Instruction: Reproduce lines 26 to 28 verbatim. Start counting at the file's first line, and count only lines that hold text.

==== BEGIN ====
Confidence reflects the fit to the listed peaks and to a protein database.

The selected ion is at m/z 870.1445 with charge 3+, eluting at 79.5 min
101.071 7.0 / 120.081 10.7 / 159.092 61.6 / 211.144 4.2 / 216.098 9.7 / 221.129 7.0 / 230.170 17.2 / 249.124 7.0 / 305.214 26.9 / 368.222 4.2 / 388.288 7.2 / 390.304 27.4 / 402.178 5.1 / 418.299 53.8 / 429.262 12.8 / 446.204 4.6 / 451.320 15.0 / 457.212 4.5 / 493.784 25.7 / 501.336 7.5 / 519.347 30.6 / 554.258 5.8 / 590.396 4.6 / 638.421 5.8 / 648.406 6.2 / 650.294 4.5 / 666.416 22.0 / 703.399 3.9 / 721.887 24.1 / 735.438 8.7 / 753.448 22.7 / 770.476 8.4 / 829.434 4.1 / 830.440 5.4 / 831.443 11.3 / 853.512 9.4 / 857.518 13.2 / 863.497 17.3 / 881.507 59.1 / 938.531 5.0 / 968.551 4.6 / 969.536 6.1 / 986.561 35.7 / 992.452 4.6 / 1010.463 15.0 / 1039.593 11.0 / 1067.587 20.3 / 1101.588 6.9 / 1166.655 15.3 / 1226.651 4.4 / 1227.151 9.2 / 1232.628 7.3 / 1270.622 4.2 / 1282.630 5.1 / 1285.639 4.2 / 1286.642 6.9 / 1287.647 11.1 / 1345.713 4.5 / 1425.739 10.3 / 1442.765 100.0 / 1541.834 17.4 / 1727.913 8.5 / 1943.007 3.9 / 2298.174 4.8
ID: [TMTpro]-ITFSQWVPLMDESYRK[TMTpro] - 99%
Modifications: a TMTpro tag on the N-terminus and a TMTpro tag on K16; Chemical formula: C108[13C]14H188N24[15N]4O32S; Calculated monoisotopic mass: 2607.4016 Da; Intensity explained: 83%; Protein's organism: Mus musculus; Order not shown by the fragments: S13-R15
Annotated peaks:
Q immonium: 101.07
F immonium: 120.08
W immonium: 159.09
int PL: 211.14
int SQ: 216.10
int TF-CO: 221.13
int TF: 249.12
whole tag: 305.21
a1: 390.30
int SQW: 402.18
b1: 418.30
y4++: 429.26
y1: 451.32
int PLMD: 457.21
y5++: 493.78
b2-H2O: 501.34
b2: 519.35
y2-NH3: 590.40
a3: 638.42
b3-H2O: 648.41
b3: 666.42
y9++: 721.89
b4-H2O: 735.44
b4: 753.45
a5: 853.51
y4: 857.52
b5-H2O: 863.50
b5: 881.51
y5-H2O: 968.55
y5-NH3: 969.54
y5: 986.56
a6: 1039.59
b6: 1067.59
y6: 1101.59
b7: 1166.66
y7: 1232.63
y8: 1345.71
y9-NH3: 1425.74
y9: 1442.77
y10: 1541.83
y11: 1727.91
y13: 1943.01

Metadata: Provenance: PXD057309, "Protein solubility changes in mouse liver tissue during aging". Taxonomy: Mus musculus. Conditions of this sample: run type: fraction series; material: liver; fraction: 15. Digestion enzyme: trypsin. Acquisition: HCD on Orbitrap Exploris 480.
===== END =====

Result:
b3-H2O: 648.41
b3: 666.42
y9++: 721.89